In a post-Covid world, where we take food-supply companies for granted, it's easy to imagine that Feedr launched into an ultra-competitive marketplace and succeeded through application rather than inspiration. In fact, its genesis owes much to both, as Swanton remembers. “We saw that there was all this innovation in B2C food delivery, but the corporate sector was late in terms of being disrupted by online purchasing and ordering. I thought, ‘This is an area that has a lot of room for disruption. Can you bring some of that B2C innovation to B2B?’ How you eat in the office hadn’t really changed in a long, long time – the options are bring something from home, go to the staff canteen, or walk round the corner to get something

The co-founders were convinced there was market demand; the next stage in the ideation process was figuring out how to capitalise on it. In essence, the solution lay in matching up food vendors with companies through a technology platform connecting employees to menu options.

The focus on data – Feedr uses intelligent matching and is moving to using machine learning to optimise individual menu choices, tailor the customer experience, predict demand for specific meals and ingredients more accurately, and help vendors reduce food waste – was instrumental in scaling the business: automating fulfilment enabled “a very lean team” to fulfil thousands of orders daily.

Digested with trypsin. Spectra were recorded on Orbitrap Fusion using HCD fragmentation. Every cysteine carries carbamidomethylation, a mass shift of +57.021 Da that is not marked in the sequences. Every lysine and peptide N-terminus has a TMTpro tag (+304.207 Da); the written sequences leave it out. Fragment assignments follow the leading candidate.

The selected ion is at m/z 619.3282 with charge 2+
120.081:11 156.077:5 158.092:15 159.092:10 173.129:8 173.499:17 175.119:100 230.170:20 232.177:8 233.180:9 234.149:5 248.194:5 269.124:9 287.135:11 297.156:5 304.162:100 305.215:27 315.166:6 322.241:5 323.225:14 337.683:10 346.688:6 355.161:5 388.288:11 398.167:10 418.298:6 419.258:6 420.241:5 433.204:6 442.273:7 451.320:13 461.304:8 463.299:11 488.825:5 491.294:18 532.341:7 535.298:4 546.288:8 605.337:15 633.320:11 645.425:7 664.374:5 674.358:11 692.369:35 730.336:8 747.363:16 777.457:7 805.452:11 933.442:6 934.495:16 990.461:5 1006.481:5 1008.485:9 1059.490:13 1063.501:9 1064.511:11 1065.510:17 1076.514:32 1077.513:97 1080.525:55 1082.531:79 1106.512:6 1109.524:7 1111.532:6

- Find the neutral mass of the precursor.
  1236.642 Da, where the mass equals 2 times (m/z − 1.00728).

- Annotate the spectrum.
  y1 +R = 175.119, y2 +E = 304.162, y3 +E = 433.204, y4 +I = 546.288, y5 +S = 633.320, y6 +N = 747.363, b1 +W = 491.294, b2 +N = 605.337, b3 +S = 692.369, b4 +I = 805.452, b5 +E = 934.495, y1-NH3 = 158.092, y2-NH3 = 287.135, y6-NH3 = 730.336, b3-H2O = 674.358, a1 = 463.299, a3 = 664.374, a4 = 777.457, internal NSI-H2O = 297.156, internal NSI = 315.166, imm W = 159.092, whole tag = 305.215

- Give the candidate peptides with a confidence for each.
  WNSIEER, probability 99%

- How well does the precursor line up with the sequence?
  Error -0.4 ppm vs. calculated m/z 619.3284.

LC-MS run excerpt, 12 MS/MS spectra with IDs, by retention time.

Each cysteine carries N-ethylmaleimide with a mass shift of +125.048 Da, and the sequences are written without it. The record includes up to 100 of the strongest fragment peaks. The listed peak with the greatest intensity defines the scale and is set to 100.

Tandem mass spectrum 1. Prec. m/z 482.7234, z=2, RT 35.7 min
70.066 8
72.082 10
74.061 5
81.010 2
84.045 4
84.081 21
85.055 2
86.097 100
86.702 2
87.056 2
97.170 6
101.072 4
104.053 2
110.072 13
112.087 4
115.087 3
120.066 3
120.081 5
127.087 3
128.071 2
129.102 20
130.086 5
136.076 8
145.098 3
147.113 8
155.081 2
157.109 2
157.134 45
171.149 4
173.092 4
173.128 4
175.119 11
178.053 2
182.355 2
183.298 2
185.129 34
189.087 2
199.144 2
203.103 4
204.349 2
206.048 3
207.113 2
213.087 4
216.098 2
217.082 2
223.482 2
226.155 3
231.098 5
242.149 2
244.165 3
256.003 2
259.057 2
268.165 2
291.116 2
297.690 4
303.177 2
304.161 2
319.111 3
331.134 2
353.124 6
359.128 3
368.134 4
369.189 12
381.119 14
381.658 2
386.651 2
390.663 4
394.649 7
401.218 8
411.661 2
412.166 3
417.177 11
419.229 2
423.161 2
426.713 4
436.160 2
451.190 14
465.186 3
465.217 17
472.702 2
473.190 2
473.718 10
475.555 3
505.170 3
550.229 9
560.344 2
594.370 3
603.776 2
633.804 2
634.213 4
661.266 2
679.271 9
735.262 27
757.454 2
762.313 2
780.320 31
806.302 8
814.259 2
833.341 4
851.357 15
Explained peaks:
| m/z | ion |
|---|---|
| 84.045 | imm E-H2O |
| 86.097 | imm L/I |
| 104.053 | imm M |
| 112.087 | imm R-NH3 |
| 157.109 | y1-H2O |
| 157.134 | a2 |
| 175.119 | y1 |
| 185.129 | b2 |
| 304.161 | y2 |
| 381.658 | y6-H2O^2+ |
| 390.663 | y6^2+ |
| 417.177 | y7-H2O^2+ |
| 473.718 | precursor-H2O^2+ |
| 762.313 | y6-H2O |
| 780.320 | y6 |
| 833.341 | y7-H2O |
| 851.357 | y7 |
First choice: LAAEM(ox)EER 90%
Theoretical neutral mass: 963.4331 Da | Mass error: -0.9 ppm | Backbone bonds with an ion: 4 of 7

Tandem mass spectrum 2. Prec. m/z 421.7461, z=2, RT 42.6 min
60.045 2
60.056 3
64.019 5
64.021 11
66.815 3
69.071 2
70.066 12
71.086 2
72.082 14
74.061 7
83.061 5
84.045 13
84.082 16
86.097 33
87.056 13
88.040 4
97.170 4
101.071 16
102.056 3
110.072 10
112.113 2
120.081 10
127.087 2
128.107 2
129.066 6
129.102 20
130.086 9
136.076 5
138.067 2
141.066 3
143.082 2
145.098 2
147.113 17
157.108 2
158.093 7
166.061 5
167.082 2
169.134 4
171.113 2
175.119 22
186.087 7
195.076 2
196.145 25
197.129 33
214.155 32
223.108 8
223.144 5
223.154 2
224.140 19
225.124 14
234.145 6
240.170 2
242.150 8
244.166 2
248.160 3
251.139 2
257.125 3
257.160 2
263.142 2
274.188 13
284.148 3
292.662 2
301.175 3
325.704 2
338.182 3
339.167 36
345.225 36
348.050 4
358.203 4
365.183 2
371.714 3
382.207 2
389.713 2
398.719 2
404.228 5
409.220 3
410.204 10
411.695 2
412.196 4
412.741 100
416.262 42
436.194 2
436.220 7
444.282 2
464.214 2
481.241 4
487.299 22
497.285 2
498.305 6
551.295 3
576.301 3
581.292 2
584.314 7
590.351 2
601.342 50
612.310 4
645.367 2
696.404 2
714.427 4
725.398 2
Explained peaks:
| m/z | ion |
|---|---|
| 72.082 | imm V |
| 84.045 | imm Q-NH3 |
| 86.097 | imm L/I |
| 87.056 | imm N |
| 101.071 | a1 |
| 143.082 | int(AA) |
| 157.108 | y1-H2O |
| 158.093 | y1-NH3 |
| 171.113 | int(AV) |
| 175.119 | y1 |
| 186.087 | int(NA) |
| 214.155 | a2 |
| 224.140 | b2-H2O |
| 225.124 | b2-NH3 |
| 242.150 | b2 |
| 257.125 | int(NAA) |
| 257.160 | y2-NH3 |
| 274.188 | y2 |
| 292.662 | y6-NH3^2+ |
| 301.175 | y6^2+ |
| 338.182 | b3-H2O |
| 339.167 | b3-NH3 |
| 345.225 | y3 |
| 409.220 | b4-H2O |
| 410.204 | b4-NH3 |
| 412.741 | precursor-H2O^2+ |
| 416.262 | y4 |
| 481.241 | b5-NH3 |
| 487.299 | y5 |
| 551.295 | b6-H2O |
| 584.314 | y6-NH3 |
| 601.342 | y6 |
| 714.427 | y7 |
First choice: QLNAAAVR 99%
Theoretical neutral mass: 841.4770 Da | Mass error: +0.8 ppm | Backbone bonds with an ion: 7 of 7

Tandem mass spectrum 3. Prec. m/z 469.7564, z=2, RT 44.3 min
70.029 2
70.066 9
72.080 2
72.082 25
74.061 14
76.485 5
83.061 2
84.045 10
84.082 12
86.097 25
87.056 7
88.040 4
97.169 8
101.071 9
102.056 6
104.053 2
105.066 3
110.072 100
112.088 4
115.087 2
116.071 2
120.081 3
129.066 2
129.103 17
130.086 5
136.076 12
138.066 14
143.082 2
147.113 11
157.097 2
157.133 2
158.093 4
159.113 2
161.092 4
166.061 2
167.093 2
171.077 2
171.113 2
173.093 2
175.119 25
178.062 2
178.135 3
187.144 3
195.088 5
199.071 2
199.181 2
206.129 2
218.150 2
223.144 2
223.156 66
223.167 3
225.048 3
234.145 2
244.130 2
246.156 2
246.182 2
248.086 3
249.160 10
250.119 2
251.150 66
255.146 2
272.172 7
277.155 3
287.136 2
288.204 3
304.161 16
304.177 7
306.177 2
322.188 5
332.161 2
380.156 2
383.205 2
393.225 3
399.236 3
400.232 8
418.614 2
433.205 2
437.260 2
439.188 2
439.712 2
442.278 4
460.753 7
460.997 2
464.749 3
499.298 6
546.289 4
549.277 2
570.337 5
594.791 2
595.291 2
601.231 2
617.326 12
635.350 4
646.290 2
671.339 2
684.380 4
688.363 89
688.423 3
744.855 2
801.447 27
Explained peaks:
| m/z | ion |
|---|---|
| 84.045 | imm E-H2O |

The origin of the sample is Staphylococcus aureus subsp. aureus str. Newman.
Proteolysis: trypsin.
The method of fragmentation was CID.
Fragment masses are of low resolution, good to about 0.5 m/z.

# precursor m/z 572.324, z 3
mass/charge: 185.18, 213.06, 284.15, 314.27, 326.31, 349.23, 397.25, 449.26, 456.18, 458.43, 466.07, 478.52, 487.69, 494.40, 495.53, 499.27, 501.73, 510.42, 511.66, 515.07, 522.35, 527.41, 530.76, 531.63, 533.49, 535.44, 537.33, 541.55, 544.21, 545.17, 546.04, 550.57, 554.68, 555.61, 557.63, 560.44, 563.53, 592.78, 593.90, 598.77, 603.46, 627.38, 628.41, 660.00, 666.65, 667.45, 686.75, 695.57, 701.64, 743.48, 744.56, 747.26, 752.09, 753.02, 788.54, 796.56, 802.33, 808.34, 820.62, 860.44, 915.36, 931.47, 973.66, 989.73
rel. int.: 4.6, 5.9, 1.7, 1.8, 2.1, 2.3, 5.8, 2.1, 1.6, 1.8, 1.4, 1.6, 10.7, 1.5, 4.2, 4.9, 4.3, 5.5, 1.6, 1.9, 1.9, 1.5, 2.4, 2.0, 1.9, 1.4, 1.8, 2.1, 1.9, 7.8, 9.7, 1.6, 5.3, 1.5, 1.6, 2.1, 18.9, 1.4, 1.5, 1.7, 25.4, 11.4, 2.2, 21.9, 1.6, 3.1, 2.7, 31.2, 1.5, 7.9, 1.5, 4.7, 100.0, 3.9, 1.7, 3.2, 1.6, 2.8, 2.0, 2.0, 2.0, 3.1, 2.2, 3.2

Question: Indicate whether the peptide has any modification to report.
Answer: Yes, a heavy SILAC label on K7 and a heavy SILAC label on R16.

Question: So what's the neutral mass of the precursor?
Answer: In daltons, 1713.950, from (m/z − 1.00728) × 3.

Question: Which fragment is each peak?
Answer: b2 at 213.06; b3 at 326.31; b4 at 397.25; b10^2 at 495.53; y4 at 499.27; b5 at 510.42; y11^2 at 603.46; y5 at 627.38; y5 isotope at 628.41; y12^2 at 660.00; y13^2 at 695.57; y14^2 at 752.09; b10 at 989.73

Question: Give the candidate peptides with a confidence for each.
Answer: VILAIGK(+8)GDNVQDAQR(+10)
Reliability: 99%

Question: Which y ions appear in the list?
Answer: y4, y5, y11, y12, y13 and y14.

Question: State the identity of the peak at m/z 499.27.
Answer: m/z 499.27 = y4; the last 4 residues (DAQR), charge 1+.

“To be really successful, you have to build a great team around you – you can’t do everything yourself”

Digital innovation

The technology was also instrumental in the sale to Compass, in a way that the founders did not foresee: “The sale actually came about because we had gone to Compass and pitched them to be a customer for our software suites to digitise their canteens,” Swanton says. “We were clearly in a market that was disrupting theirs and they needed that digital innovation.

“It was the first time that someone had really seen the value in purchasing the actual software suite we had built. It was an earlier sale than we planned – we hadn’t envisioned that we would be able to exit as early as we did, or with that good an exit to a trade sale – but we thought, ‘This is exactly the sort of player we want to exit to.’ There is a lot of synergy in thinking what our product could do as part of the Compass Group.”